Bouncing Balls: The Leastern Conference

bouncing-balls-leastern-conferenceIt’s one of the strangest NBA seasons I can remember. For one, there is real suspense about who might win the NBA title. In the East, both Miami and Indiana are legitimate contenders; the West could have as many as six teams with legitimate hopes of making the NBA Finals, depending on how you feel about Houston and Portland. (San Antonio, Oklahoma City, the Clippers, and Golden State would appear to be locks; and don’t forget that ninth-place Memphis made the conference finals last year, has owned the Clippers, and took playoff series from both the Spurs and Thunder in recent memory.)

For two, the disparity between the conferences is deeper than it’s been in perhaps any major sport in my lifetime. Put simply, the West is a fascinating array of talented teams playing different styles of exciting basketball, while the East is two dollops of whipped cream (the Heat and Pacers) on a pile of dogshit. As the West gears up for what could be the most exciting conference bracket in league history, the first two rounds in the East should have all the suspense of a gang initiation beatdown.

Many observers have tied the East’s failures this year to the epidemic of so-called ‘tanking,’ in which teams are supposedly trying to lose this season to best position themselves for the 2014 NBA Draft, widely regarded as the best since 2003 (a year which saw Lebron James, Dwyane Wade, and Carmelo Anthony drafted, among others). But there are fifteen teams in the East, and only two – Boston and Philadelphia – truly appear to be trying to bottom out. It’s not that the East is tanking; it’s that the East just sucks. Put another way, the East is not the bright kid who just doesn’t want to study; he’s a moron. And he’s not getting any smarter.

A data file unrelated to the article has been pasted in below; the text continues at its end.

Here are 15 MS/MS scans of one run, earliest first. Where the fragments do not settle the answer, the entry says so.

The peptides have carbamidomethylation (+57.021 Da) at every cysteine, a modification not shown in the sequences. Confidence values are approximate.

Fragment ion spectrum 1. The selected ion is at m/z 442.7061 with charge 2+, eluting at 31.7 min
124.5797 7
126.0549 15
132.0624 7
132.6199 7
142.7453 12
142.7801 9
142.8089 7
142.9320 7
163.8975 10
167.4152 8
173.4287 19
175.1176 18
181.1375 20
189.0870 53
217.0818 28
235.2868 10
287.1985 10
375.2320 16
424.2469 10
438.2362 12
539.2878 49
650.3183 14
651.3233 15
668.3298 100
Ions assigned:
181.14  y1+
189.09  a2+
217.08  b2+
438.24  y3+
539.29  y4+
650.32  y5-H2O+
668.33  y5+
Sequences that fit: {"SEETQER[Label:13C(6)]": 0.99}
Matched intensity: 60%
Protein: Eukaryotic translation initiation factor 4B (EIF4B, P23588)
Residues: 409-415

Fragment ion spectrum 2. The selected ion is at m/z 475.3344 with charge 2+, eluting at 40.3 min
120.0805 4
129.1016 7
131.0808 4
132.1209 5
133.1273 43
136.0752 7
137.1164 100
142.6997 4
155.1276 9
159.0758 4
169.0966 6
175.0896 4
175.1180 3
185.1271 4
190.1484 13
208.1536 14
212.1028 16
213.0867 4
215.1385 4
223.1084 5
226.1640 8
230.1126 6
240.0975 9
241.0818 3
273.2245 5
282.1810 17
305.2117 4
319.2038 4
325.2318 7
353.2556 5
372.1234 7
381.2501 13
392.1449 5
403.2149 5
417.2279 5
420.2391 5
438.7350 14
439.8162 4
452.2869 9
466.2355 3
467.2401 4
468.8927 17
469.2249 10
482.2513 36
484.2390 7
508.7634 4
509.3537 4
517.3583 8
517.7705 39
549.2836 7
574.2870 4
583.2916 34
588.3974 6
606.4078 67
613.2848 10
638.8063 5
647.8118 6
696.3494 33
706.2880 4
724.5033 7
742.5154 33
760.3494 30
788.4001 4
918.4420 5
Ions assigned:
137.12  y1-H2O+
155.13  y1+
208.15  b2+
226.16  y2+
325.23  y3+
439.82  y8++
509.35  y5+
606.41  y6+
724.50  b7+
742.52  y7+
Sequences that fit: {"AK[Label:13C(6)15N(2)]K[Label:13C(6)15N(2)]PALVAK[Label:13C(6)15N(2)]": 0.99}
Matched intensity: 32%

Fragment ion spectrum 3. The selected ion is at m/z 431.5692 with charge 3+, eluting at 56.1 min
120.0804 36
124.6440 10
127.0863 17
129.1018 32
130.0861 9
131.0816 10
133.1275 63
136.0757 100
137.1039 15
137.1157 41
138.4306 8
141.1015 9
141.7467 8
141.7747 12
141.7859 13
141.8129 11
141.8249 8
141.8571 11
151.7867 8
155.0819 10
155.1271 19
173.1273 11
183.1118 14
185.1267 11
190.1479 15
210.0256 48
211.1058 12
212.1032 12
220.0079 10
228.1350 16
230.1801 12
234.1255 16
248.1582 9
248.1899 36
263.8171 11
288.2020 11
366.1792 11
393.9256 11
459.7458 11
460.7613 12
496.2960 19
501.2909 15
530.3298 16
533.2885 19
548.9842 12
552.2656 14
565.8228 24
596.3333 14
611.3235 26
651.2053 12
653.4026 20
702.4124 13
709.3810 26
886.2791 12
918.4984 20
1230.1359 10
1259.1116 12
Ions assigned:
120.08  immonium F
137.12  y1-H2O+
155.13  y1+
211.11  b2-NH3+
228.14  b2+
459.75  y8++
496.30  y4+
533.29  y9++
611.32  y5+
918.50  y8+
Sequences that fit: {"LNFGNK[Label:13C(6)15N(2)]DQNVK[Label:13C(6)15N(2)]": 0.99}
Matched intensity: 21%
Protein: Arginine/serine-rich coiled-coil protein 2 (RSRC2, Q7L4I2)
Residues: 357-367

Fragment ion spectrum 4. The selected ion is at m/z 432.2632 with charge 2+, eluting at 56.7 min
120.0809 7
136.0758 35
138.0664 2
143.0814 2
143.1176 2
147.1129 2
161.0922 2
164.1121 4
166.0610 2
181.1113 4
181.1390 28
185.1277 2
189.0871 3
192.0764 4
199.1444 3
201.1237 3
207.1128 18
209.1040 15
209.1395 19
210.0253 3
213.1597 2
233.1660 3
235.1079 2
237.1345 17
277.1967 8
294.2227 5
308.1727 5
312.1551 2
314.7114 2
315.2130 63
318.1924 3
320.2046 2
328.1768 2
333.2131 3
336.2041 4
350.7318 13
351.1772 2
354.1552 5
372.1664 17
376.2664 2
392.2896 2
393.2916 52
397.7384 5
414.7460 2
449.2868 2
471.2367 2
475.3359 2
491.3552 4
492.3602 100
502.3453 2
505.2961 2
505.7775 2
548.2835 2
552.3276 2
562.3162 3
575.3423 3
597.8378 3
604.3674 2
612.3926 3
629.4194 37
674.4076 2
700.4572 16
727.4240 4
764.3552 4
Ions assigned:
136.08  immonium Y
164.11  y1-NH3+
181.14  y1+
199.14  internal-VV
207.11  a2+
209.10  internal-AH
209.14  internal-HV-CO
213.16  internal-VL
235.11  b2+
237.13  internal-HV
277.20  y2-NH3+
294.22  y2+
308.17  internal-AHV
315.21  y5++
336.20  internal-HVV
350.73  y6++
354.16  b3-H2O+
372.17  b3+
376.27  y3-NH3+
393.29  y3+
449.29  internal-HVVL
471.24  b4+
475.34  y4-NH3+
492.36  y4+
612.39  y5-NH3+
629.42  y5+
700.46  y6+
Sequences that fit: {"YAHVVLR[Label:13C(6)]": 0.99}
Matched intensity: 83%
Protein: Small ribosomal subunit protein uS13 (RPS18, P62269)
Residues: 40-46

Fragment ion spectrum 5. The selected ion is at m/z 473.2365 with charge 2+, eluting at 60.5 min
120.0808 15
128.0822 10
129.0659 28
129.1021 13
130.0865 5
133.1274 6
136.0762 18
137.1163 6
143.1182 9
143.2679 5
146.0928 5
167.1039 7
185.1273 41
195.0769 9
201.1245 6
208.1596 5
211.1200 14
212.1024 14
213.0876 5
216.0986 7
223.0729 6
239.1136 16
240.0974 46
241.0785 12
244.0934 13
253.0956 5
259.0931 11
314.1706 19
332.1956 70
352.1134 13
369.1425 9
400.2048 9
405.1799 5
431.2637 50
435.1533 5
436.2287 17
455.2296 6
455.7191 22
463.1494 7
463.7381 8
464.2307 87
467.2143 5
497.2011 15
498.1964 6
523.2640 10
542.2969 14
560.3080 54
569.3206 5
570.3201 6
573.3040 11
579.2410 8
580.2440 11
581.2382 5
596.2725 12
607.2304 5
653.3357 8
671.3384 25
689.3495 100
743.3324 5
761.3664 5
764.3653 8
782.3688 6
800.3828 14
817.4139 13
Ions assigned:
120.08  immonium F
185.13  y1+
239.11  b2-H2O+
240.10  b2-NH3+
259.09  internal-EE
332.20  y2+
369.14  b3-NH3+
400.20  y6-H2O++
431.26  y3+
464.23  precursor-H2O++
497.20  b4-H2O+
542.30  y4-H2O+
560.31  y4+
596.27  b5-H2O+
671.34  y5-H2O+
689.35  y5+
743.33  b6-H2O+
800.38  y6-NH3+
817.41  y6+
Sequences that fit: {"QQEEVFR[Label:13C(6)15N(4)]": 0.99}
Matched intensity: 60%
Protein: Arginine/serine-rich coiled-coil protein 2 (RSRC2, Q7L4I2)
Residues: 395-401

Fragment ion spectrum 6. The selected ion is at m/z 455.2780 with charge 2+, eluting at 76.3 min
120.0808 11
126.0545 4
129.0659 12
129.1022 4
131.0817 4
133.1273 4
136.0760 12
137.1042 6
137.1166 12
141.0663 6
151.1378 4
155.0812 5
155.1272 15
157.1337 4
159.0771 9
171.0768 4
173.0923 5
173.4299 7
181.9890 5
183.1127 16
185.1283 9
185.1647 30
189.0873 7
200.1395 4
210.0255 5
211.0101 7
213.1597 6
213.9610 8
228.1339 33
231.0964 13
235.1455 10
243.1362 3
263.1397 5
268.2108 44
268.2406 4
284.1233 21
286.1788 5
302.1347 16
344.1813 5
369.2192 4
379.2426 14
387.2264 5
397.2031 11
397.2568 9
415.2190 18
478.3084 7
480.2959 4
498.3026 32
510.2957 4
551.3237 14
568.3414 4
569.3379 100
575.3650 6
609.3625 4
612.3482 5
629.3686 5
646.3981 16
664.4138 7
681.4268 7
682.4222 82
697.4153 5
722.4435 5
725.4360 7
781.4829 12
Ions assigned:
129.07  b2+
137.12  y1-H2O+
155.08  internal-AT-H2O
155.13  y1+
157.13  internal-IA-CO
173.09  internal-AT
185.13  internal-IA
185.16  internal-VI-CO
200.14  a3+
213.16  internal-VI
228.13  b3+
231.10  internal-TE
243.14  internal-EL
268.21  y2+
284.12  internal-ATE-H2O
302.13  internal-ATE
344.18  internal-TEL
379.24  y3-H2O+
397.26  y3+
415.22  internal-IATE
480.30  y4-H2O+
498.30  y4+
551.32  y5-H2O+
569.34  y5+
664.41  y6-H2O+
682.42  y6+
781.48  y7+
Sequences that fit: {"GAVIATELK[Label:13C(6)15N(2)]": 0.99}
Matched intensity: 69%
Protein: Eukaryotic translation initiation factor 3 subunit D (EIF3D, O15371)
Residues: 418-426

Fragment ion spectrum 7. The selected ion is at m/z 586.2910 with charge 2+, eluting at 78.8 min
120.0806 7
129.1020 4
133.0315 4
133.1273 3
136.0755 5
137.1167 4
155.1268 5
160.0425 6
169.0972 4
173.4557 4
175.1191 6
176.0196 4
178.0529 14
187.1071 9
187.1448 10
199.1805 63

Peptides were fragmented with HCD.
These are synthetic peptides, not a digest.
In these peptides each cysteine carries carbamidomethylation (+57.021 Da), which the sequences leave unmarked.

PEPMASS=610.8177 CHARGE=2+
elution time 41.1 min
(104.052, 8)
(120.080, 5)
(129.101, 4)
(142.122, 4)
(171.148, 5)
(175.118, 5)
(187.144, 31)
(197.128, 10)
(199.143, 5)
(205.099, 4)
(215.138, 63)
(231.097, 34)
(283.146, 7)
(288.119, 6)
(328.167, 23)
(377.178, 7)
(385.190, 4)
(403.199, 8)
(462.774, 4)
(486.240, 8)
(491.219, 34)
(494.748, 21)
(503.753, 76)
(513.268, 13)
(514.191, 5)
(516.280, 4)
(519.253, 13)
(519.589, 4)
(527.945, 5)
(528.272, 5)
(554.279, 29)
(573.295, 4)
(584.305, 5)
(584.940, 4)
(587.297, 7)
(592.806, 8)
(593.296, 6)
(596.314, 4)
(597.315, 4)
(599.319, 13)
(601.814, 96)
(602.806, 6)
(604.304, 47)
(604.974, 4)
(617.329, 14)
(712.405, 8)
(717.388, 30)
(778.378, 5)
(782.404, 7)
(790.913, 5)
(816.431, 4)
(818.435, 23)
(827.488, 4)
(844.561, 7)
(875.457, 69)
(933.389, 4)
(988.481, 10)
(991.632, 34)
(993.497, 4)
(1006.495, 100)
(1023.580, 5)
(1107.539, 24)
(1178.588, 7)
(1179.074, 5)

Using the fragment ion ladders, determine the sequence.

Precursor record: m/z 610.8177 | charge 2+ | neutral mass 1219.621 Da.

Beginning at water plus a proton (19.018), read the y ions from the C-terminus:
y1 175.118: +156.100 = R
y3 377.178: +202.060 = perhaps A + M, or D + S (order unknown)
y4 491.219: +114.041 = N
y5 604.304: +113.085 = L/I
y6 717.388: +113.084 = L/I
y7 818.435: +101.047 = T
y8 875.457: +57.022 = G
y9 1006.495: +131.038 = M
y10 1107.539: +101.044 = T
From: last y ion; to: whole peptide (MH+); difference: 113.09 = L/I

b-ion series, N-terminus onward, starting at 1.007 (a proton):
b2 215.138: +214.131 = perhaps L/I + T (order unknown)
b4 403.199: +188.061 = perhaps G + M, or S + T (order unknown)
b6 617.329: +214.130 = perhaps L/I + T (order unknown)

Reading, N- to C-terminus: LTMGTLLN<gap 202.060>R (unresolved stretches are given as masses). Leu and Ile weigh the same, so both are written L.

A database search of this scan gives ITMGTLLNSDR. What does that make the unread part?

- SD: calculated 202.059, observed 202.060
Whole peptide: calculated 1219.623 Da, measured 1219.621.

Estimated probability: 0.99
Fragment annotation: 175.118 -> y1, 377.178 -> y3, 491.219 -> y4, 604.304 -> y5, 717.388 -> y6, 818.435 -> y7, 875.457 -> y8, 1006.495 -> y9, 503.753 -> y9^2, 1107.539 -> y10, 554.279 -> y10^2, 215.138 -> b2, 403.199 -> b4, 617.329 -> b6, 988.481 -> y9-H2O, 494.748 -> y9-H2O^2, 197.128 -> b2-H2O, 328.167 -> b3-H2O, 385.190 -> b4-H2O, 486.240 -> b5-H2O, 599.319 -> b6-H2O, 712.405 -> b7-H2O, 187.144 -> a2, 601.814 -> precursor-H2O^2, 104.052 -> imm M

I mean, beyond Indiana and Miami, is there a single team in the East you’d pay to watch play basketball? Look at the rest of the standings in the conference (records before the games of January 21):